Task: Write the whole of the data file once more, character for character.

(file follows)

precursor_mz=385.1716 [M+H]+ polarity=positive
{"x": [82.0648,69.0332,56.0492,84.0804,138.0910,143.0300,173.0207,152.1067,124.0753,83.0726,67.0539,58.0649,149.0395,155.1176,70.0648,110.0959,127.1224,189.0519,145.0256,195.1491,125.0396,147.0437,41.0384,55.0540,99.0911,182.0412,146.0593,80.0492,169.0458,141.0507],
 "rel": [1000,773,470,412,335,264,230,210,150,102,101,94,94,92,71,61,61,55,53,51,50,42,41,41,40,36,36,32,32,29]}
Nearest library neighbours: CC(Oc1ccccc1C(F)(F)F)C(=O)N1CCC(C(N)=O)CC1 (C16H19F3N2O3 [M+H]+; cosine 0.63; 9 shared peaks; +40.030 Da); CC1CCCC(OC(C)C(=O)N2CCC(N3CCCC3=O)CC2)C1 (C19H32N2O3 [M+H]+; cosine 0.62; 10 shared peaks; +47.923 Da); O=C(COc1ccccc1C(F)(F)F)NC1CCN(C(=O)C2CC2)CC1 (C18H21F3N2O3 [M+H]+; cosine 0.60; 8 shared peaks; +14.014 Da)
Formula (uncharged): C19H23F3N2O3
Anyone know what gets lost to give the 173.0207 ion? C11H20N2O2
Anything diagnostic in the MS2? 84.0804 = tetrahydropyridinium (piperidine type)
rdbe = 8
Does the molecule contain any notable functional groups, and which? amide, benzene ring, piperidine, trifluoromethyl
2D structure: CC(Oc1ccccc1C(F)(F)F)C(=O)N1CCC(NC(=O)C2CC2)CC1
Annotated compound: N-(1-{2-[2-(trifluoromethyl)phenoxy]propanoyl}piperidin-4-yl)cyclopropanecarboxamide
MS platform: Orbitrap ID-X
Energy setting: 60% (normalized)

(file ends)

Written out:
precursor_mz=385.1716 [M+H]+ polarity=positive
{"x": [82.0648,69.0332,56.0492,84.0804,138.0910,143.0300,173.0207,152.1067,124.0753,83.0726,67.0539,58.0649,149.0395,155.1176,70.0648,110.0959,127.1224,189.0519,145.0256,195.1491,125.0396,147.0437,41.0384,55.0540,99.0911,182.0412,146.0593,80.0492,169.0458,141.0507],
 "rel": [1000,773,470,412,335,264,230,210,150,102,101,94,94,92,71,61,61,55,53,51,50,42,41,41,40,36,36,32,32,29]}
Nearest library neighbours: CC(Oc1ccccc1C(F)(F)F)C(=O)N1CCC(C(N)=O)CC1 (C16H19F3N2O3 [M+H]+; cosine 0.63; 9 shared peaks; +40.030 Da); CC1CCCC(OC(C)C(=O)N2CCC(N3CCCC3=O)CC2)C1 (C19H32N2O3 [M+H]+; cosine 0.62; 10 shared peaks; +47.923 Da); O=C(COc1ccccc1C(F)(F)F)NC1CCN(C(=O)C2CC2)CC1 (C18H21F3N2O3 [M+H]+; cosine 0.60; 8 shared peaks; +14.014 Da)
Formula (uncharged): C19H23F3N2O3
Anyone know what gets lost to give the 173.0207 ion? C11H20N2O2
Anything diagnostic in the MS2? 84.0804 = tetrahydropyridinium (piperidine type)
rdbe = 8
Does the molecule contain any notable functional groups, and which? amide, benzene ring, piperidine, trifluoromethyl
2D structure: CC(Oc1ccccc1C(F)(F)F)C(=O)N1CCC(NC(=O)C2CC2)CC1
Annotated compound: N-(1-{2-[2-(trifluoromethyl)phenoxy]propanoyl}piperidin-4-yl)cyclopropanecarboxamide
MS platform: Orbitrap ID-X
Energy setting: 60% (normalized)